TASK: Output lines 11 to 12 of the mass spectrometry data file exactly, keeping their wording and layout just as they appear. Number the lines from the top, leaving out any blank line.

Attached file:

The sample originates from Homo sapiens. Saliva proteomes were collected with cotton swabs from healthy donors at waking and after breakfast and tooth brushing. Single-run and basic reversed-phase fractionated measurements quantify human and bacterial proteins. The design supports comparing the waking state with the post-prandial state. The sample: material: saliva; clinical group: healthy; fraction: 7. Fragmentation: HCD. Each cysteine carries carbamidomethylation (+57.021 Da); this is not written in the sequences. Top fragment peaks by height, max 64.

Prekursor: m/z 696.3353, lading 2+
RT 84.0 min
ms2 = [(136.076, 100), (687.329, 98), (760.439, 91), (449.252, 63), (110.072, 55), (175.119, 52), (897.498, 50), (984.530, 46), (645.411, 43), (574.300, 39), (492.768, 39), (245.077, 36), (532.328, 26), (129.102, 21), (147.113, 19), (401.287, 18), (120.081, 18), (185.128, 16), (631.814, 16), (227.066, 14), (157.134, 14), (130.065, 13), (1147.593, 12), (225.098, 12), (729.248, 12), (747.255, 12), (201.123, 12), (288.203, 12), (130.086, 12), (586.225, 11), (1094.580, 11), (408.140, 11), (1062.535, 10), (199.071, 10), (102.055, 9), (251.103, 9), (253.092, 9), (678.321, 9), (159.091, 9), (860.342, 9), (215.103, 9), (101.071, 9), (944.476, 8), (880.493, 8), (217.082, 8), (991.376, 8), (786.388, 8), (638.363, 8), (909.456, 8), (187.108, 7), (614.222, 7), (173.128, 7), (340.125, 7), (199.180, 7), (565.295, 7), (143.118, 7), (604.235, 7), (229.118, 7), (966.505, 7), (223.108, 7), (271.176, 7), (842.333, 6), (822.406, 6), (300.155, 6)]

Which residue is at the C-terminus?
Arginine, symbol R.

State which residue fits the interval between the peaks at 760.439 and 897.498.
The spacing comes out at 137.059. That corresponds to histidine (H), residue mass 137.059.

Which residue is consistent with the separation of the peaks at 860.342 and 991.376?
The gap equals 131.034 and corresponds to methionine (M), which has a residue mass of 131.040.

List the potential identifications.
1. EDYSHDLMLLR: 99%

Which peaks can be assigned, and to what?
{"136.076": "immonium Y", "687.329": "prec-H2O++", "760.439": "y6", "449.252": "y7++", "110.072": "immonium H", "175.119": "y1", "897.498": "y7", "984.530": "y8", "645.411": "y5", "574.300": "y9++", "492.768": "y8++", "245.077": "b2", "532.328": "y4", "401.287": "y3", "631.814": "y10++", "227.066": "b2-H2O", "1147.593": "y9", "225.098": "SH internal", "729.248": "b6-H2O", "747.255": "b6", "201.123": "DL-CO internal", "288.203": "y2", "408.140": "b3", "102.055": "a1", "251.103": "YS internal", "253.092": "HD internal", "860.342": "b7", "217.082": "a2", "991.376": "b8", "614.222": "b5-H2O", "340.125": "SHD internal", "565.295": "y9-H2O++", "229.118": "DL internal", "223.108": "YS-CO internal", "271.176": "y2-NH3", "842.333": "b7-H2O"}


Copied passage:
List the potential identifications.
1. EDYSHDLMLLR: 99%